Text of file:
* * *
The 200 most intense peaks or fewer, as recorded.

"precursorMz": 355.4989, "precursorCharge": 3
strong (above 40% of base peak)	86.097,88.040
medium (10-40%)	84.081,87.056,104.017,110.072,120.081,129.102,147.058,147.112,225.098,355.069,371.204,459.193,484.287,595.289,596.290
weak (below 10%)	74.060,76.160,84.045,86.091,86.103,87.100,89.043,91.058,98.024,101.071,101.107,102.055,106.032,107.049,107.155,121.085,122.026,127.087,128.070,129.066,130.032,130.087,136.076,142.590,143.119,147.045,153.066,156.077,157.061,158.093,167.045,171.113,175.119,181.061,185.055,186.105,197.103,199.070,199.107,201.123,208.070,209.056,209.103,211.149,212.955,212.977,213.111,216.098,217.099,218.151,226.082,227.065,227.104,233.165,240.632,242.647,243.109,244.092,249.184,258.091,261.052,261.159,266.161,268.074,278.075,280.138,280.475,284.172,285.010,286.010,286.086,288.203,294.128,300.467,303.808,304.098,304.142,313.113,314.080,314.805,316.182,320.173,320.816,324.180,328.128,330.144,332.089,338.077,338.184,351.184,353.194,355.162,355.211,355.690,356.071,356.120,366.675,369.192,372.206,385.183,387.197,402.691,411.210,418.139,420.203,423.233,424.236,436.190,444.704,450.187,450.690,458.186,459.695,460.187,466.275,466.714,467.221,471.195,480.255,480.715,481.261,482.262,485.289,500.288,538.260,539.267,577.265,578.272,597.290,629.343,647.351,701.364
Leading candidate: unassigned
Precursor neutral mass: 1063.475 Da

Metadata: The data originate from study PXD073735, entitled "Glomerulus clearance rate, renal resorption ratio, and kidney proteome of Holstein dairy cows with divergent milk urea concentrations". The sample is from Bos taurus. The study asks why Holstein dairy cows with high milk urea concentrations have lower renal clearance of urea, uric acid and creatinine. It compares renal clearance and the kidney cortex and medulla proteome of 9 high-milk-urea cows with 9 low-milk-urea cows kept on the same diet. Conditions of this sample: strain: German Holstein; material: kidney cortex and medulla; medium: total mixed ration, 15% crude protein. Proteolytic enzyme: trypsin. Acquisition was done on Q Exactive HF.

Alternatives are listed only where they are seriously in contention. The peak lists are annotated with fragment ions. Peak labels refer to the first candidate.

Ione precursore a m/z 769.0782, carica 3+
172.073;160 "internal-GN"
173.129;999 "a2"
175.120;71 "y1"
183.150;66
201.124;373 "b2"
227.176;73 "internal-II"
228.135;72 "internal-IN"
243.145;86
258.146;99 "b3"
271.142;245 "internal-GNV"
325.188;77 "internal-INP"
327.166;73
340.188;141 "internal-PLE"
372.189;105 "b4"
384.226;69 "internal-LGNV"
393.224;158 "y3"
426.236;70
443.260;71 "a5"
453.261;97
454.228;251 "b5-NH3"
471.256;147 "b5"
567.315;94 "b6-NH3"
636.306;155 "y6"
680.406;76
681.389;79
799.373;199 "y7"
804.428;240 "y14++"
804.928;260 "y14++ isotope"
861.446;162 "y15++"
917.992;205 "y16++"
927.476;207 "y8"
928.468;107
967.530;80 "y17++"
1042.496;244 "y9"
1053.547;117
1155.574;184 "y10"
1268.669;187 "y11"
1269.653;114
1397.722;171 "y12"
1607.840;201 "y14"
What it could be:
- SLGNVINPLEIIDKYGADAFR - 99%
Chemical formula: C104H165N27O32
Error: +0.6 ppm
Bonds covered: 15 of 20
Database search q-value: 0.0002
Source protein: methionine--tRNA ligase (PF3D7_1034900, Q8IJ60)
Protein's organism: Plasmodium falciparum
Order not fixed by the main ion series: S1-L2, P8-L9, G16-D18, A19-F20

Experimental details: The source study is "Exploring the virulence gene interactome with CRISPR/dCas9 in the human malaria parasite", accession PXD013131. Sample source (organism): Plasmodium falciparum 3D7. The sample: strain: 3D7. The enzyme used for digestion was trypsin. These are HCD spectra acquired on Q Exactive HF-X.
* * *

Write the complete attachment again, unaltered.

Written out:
The 200 most intense peaks or fewer, as recorded.

"precursorMz": 355.4989, "precursorCharge": 3
strong (above 40% of base peak)	86.097,88.040
medium (10-40%)	84.081,87.056,104.017,110.072,120.081,129.102,147.058,147.112,225.098,355.069,371.204,459.193,484.287,595.289,596.290
weak (below 10%)	74.060,76.160,84.045,86.091,86.103,87.100,89.043,91.058,98.024,101.071,101.107,102.055,106.032,107.049,107.155,121.085,122.026,127.087,128.070,129.066,130.032,130.087,136.076,142.590,143.119,147.045,153.066,156.077,157.061,158.093,167.045,171.113,175.119,181.061,185.055,186.105,197.103,199.070,199.107,201.123,208.070,209.056,209.103,211.149,212.955,212.977,213.111,216.098,217.099,218.151,226.082,227.065,227.104,233.165,240.632,242.647,243.109,244.092,249.184,258.091,261.052,261.159,266.161,268.074,278.075,280.138,280.475,284.172,285.010,286.010,286.086,288.203,294.128,300.467,303.808,304.098,304.142,313.113,314.080,314.805,316.182,320.173,320.816,324.180,328.128,330.144,332.089,338.077,338.184,351.184,353.194,355.162,355.211,355.690,356.071,356.120,366.675,369.192,372.206,385.183,387.197,402.691,411.210,418.139,420.203,423.233,424.236,436.190,444.704,450.187,450.690,458.186,459.695,460.187,466.275,466.714,467.221,471.195,480.255,480.715,481.261,482.262,485.289,500.288,538.260,539.267,577.265,578.272,597.290,629.343,647.351,701.364
Leading candidate: unassigned
Precursor neutral mass: 1063.475 Da

Metadata: The data originate from study PXD073735, entitled "Glomerulus clearance rate, renal resorption ratio, and kidney proteome of Holstein dairy cows with divergent milk urea concentrations". The sample is from Bos taurus. The study asks why Holstein dairy cows with high milk urea concentrations have lower renal clearance of urea, uric acid and creatinine. It compares renal clearance and the kidney cortex and medulla proteome of 9 high-milk-urea cows with 9 low-milk-urea cows kept on the same diet. Conditions of this sample: strain: German Holstein; material: kidney cortex and medulla; medium: total mixed ration, 15% crude protein. Proteolytic enzyme: trypsin. Acquisition was done on Q Exactive HF.

Alternatives are listed only where they are seriously in contention. The peak lists are annotated with fragment ions. Peak labels refer to the first candidate.

Ione precursore a m/z 769.0782, carica 3+
172.073;160 "internal-GN"
173.129;999 "a2"
175.120;71 "y1"
183.150;66
201.124;373 "b2"
227.176;73 "internal-II"
228.135;72 "internal-IN"
243.145;86
258.146;99 "b3"
271.142;245 "internal-GNV"
325.188;77 "internal-INP"
327.166;73
340.188;141 "internal-PLE"
372.189;105 "b4"
384.226;69 "internal-LGNV"
393.224;158 "y3"
426.236;70
443.260;71 "a5"
453.261;97
454.228;251 "b5-NH3"
471.256;147 "b5"
567.315;94 "b6-NH3"
636.306;155 "y6"
680.406;76
681.389;79
799.373;199 "y7"
804.428;240 "y14++"
804.928;260 "y14++ isotope"
861.446;162 "y15++"
917.992;205 "y16++"
927.476;207 "y8"
928.468;107
967.530;80 "y17++"
1042.496;244 "y9"
1053.547;117
1155.574;184 "y10"
1268.669;187 "y11"
1269.653;114
1397.722;171 "y12"
1607.840;201 "y14"
What it could be:
- SLGNVINPLEIIDKYGADAFR - 99%
Chemical formula: C104H165N27O32
Error: +0.6 ppm
Bonds covered: 15 of 20
Database search q-value: 0.0002
Source protein: methionine--tRNA ligase (PF3D7_1034900, Q8IJ60)
Protein's organism: Plasmodium falciparum
Order not fixed by the main ion series: S1-L2, P8-L9, G16-D18, A19-F20

Experimental details: The source study is "Exploring the virulence gene interactome with CRISPR/dCas9 in the human malaria parasite", accession PXD013131. Sample source (organism): Plasmodium falciparum 3D7. The sample: strain: 3D7. The enzyme used for digestion was trypsin. These are HCD spectra acquired on Q Exactive HF-X.